Tuesday, March 19, 2013

Phil Wainwright on St. Joseph

Sermon at Choral Evensong, Sunday, March 17 
St. Andrew's Church, Highland Park, Pittsburgh
The Rev. Dr. Philip Wainwright
Priest Associate, St. Andrew's Church
Priest in Charge, Episcopal Ministry at the University of Pittsburgh


I've been asked to preach on Joseph, the earthly father of Jesus, and since I seldom refuse a challenge, that’s what I’m going to do. It is a challenge, though, because although we see him every Christmas, standing quietly off to the side in the manger scene, the Bible tells us so much less about him than about the rest of the dramatis personae in that scene, and we have to dig a bit deeper if we’re to give him his rightful place in God’s word, and be able to hear God’s voice speaking to us in what Scripture says about him.

The word, Joseph, is Hebrew for Jehovah has added, and first appears in Scripture as the name given by Rachel to the child she finally bore after years of waiting, and years of watching her rival and older sister Leah have one son after another.1 God… hearkened to her and opened her womb, the narrator of Genesis tells us. She conceived and bore a son, and said, ‘God has taken away my reproach’; and she called his name Joseph, saying, ‘May the Lord add to me another son!’ 

So the name came into being right in the middle of the world we live in today: no sooner was Joseph named with thanksgiving and celebration, Jehovah has added, than more is demanded: add to me another son. Genesis even puts it in the same sentence. Even after three thousand years of human beings becoming daily more superior in every imaginable way, as they tell me, you may be familiar with that attitude. You may even have moments like that yourself.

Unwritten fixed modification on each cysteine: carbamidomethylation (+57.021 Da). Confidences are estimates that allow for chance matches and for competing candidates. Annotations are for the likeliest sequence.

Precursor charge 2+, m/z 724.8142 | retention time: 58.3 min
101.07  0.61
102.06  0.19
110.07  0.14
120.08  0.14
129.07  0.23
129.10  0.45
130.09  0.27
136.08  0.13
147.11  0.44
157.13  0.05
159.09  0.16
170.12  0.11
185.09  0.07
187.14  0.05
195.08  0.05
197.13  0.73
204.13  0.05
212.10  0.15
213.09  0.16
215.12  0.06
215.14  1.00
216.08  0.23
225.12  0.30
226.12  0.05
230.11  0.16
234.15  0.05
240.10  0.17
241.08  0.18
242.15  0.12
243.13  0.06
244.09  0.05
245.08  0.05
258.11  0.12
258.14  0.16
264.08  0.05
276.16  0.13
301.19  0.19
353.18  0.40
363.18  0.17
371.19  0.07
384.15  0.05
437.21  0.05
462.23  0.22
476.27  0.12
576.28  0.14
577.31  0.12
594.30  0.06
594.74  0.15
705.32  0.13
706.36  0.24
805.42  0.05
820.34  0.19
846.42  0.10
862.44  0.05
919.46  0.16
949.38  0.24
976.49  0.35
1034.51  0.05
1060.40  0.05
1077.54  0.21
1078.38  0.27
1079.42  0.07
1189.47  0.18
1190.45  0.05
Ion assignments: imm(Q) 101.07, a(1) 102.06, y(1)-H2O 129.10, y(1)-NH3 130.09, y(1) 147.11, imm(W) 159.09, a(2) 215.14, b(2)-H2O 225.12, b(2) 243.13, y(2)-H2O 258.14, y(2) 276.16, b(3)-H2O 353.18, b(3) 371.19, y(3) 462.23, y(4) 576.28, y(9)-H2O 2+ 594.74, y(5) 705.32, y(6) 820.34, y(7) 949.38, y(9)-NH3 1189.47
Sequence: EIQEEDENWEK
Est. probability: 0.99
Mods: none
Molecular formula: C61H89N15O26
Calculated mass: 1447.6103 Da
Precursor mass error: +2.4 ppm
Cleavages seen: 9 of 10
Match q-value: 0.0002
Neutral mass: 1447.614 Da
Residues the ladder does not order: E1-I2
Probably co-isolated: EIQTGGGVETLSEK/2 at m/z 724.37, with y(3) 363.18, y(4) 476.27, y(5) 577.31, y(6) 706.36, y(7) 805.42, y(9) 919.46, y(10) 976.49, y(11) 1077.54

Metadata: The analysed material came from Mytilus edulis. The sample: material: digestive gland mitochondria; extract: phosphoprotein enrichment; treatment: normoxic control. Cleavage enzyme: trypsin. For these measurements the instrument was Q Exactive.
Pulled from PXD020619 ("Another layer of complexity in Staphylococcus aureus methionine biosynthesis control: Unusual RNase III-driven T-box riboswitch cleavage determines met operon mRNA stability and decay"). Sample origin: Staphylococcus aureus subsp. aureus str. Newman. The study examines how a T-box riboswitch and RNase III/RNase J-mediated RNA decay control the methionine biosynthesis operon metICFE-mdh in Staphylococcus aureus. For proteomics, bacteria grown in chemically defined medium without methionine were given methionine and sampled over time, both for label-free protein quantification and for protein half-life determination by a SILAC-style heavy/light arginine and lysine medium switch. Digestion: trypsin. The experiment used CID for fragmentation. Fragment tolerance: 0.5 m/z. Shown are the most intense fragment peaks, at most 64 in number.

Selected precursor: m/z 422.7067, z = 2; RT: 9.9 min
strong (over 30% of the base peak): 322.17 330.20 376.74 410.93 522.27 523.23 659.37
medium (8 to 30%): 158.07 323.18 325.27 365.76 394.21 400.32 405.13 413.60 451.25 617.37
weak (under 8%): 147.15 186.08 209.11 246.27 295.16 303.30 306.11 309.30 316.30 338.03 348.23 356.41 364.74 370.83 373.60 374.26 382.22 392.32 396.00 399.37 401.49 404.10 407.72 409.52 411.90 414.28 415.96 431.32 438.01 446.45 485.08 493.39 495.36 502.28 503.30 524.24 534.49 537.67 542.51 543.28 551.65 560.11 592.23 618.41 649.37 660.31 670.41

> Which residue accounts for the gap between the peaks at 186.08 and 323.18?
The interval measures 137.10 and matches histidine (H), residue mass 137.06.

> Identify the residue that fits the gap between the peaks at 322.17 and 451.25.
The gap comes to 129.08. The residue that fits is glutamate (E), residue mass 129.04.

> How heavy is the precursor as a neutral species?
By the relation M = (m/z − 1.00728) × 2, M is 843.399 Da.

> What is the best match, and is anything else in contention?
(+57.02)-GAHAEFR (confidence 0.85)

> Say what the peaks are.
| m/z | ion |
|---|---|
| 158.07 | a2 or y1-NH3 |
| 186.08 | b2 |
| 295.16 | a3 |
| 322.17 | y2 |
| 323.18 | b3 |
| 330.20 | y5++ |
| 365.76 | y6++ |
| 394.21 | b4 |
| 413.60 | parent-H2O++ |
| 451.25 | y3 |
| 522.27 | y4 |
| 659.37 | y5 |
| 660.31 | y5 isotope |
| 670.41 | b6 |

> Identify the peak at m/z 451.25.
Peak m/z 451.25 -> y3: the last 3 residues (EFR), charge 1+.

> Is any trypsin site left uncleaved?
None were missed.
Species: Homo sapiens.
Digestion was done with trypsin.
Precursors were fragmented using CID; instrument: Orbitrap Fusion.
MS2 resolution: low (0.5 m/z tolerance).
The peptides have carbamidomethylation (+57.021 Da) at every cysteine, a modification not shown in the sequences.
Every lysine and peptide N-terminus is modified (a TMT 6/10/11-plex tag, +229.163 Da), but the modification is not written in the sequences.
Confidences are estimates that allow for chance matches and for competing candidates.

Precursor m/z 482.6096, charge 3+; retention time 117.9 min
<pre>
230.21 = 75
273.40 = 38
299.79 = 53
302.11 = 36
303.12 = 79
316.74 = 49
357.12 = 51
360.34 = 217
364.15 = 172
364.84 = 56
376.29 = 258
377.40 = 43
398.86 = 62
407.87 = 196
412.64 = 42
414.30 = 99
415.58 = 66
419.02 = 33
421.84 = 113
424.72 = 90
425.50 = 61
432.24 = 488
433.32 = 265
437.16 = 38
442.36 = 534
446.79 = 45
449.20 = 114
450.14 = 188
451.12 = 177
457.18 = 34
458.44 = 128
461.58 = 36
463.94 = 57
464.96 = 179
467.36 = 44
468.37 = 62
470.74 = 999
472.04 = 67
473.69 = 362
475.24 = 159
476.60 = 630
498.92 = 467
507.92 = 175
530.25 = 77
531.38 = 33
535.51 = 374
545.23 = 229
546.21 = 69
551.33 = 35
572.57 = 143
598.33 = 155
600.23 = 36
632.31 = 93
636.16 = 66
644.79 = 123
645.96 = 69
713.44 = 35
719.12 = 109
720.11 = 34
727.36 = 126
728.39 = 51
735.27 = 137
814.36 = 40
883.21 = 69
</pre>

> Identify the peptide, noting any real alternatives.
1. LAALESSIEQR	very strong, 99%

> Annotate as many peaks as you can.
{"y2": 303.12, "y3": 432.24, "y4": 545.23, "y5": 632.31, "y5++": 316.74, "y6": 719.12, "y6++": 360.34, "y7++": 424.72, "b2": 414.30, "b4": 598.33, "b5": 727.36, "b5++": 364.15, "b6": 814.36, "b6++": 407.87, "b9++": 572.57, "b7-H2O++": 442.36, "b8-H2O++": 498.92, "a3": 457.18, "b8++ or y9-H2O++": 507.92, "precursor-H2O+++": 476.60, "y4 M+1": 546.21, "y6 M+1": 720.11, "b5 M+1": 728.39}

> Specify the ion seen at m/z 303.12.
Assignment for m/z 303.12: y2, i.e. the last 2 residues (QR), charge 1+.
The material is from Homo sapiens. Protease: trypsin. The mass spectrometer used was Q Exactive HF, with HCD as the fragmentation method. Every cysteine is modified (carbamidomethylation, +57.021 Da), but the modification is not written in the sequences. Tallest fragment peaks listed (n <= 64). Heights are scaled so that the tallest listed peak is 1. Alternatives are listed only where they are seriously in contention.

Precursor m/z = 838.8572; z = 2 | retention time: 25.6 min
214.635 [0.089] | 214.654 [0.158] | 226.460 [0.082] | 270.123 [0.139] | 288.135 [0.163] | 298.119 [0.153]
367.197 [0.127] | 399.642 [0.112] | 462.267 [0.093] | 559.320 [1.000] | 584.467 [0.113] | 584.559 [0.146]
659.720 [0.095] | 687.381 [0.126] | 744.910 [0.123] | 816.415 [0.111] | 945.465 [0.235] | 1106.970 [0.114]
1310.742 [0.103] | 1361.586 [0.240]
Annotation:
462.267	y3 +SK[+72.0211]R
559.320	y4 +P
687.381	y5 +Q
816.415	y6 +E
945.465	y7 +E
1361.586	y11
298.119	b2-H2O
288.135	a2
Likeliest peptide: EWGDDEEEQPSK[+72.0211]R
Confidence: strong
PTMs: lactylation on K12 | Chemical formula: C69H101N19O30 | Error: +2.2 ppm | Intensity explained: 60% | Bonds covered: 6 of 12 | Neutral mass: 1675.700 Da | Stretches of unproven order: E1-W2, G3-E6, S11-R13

But through the Joseph named with such ambiguous sentiments God brought shelter and protection to his whole family. You remember how young Joseph was sold into slavery by his jealous brothers. Instead of yielding to his fate and living like a slave, or rebelling against it with such fury that he died of the inevitable punishments, Joseph made himself useful and rose to become the de facto governor of the most powerful nation of the time. 

God gave him a key rôle in the national life of the Israelites, but he remained still so much part of the family in his own mind that when he was finally reconciled with his brothers, he made them promise that he would be buried in the place where he would have been if his descendants had never been taken into captivity.2 And he was—but not until generations later. His family’s descendants fell back into slavery in Egypt, but when God finally delivered them and they escaped from Egypt and returned to the promised land, they took Joseph’s body with them, and Moses ordered it finally buried in its proper place.3 Moses pronounced this blessing on his descendants: Blessed by the Lord be his land, with the choicest gifts of heaven above… Let these come upon the head of Joseph, and upon the crown of the head of him that is prince among his brothers.4 

When his descendants formed themselves into a new nation in the promised land, they sometimes called themselves ‘the sons of Joseph’. This first Joseph was a foreshadowing of the one far down the generations who would shelter and protect the One Who would save God’s people not from earthly depredations but spiritual ones, from the covetousness that cries add to me another in the midst of the blessings being poured out on us and all the other spiritual failings that still beset us.5

Lots of people in the Old Testament were named after him over the centuries,6 but many of Joseph’s descendants did not live by the faith handed down to them and did not take seriously their promises to live in accordance with the Lord’s will; but the Lord never abandoned them, never ceased to call them back to Him through the prophets; Hate evil, and love good, and establish justice… it may be that the Lord… will be gracious to the remnant of Joseph, was the burden of their message they brought from God (Amos 5.15).